Breach of Contract Lawsuit Filed by Donald Trump

In recent breach of contract news affecting Orlando, Donald Trump recently sued Jose Andres’ company ThinkFoodGroup LLC for breach of contract.  Trump and Andres entered into a contract and ten year lease for Andres to open a premier Hispanic-themed restaurant in Trump’s high profile re-development of the Old Post Office building in Washington, D.C.  Andres is a celebrity chef whose ThinkFoodGroup owns or operates a slew of trendy restaurants.  Not long after announcing the partnership, Donald Trump made his now famous/infamous public comments associating Mexican immigrants with drugs, crime and calling them “rapists,” which led to the Orlando breach of contract drama.

After Trump’s disparaging comments, Andres, who is of Spanish ancestry, announced that it was now “impossible” to work with Mr. Trump, that he could not go forward with the contract and would not open a restaurant in Trump’s development.  Trump defended his statements afterward.  Hispanic advocates attacked Trump and several Trump business partners, in addition to Andres, cut ties with him afterward.

Notwithstanding, Trump, as he promised, sued Andres’ company for breach of contract for violating the terms of the ten year lease.  The breach of contract lawsuit alleged that Mr. Trump’s views on immigration were well known, so Andres had no reason to breach the contract.  Trump seeks to recover ten million dollars in his suit.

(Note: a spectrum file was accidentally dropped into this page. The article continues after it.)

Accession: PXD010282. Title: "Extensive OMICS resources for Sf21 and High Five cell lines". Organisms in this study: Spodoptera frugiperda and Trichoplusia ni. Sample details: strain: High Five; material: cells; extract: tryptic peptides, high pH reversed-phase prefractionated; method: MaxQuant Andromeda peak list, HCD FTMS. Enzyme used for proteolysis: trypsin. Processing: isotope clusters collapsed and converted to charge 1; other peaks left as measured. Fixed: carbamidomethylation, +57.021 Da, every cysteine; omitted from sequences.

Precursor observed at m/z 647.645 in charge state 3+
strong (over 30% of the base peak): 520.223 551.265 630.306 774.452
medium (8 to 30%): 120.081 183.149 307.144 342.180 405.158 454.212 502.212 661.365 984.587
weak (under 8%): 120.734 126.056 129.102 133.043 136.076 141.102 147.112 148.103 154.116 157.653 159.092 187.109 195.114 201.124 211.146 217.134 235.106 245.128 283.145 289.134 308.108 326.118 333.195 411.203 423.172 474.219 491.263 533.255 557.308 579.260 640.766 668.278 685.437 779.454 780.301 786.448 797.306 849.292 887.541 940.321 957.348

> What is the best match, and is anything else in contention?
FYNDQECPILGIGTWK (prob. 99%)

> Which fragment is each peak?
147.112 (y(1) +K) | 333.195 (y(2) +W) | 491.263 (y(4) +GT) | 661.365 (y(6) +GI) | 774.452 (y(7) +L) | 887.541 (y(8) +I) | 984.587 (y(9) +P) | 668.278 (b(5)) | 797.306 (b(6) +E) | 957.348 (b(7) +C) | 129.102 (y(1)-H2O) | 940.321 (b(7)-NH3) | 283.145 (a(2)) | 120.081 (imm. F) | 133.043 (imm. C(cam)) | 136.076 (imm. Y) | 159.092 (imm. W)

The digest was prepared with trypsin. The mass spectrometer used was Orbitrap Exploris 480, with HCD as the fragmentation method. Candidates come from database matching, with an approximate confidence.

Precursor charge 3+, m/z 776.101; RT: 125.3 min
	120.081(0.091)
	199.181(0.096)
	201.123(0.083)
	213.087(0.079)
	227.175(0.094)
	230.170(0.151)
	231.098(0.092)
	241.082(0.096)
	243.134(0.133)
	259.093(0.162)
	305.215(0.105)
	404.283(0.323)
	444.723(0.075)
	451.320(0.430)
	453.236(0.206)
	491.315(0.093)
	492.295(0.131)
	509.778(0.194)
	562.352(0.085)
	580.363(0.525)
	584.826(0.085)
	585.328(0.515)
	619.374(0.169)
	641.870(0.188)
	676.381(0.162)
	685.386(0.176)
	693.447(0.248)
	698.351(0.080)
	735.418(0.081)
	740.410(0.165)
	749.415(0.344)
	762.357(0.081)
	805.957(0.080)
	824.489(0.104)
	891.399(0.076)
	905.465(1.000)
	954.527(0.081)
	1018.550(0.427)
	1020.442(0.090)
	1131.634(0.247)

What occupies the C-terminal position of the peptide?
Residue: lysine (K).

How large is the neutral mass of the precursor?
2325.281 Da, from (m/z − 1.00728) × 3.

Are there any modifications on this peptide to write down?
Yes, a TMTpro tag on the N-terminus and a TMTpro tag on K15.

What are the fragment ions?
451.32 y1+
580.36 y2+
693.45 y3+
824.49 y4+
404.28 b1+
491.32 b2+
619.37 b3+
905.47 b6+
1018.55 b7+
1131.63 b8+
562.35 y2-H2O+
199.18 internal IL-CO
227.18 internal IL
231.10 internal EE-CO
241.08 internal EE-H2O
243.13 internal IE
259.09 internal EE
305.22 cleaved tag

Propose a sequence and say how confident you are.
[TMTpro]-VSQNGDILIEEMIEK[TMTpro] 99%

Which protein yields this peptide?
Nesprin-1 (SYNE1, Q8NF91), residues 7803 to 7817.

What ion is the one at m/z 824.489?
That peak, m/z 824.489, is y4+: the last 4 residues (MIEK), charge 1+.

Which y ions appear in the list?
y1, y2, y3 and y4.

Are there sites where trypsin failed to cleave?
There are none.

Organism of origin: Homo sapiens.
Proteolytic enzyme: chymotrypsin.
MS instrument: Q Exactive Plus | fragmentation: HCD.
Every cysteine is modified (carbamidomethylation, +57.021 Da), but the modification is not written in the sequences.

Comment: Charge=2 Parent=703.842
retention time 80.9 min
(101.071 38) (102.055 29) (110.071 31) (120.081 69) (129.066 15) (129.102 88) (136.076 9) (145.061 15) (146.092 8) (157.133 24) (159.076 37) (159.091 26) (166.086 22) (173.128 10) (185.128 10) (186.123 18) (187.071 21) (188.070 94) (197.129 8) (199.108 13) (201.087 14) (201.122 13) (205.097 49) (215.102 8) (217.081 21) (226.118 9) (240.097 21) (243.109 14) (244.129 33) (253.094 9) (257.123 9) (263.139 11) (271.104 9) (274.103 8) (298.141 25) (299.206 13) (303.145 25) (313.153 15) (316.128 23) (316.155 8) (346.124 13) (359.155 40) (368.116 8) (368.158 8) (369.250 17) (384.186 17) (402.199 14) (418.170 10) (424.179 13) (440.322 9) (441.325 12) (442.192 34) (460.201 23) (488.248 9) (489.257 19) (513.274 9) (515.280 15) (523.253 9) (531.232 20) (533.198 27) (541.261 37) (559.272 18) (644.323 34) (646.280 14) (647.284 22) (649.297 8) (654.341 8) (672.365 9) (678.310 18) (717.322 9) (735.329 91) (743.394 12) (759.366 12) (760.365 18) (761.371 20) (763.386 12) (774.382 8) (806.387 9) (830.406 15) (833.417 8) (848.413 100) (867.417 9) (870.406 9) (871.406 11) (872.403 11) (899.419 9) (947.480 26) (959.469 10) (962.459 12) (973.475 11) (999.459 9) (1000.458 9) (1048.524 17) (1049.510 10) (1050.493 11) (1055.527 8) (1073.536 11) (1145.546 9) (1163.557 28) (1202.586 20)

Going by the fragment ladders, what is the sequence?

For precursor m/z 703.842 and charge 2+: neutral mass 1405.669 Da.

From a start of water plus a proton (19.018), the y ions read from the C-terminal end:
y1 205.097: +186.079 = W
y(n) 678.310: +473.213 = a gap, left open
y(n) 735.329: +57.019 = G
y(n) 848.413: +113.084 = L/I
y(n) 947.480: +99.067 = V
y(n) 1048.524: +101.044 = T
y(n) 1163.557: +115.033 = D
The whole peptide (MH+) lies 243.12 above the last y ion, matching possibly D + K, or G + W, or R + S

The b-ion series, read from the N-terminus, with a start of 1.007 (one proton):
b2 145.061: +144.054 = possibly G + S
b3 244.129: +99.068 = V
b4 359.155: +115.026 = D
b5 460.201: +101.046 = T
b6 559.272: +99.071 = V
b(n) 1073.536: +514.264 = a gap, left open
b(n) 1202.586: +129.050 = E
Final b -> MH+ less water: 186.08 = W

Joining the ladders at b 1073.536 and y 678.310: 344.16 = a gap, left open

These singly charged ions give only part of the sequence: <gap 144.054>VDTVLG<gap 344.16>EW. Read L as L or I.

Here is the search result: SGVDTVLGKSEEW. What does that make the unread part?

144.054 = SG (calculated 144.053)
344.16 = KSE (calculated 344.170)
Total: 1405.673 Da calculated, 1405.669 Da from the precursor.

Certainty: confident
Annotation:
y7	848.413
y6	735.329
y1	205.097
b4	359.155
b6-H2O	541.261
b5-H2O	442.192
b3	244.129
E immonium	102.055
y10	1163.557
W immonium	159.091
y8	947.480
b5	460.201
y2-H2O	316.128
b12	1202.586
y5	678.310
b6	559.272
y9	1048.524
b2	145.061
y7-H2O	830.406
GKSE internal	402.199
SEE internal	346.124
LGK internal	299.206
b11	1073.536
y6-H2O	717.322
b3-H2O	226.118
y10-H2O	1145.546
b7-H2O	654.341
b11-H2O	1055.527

Andres has recently fought back by filing his own breach of contract counterclaim against the Trump organization, seeking more than $8 million in damages.  Andres’s suit alleges that Trump’s anti-Hispanic comments breached the parties’ contract, because he made it impossible for Andres to recruit staff and attract enough customers for a Hispanic restaurant associated with Trump’s name, and that raising capital to finance the restaurant suddenly became a very risky venture.

Andres’ lawsuit says that Trump’s anti-Hispanic statements themselves constituted a breach of the parties’ contract, entitling him to $8 million in damages.  Trump’s lawsuit says Andres breached the parties contract by failing to open and operate a restaurant.  Trump alleges his views on immigration were well known and could not possibly constitute a breach of contract.

Resolution of the lawsuit may involve intense factual discovery regarding Trump’s views on immigration and Hispanics generally, and if and when these views became public.  Trump would try and argue that the views were public at or before the time of the contract, and if that is so, then they would be incorporated into the parties’ contract as the views were within the contemplation of the parties at the time the contract was entered into.  Therefore, Trump’s statements could not possibly constitute a breach of contract.  On the other hand, Andres would argue that any such statements were not in the public domain or known to Andres at the time of the contract.  Additionally, given that the restaurant had a Hispanic theme, any publicly aired derogatory statements about Hispanics would damage the venture and hurt its prospects, lending support to Andres’ breach of contract action.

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